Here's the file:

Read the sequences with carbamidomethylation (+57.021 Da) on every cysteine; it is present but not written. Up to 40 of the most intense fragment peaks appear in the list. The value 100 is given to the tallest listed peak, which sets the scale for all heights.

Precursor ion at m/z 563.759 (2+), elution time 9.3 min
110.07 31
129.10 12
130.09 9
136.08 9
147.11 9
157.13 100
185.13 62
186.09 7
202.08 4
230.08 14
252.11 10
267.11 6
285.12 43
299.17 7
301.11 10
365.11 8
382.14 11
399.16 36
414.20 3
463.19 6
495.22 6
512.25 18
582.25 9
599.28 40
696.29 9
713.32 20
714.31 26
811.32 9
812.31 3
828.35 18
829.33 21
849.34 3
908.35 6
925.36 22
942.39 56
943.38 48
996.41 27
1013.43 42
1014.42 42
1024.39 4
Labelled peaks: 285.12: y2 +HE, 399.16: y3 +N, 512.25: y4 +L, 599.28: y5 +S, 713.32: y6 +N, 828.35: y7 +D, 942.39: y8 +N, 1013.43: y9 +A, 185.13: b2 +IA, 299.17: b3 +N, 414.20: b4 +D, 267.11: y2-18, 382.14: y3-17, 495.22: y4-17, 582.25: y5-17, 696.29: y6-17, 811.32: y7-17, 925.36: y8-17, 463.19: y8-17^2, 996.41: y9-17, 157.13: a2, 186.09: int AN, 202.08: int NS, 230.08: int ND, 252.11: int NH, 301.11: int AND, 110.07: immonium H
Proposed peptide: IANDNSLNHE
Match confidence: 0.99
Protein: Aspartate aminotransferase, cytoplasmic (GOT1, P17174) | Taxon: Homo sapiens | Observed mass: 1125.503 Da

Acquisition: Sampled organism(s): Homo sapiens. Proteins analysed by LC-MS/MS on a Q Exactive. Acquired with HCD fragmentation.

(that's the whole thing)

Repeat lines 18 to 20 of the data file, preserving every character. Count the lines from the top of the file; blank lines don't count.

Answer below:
365.11 8
382.14 11
399.16 36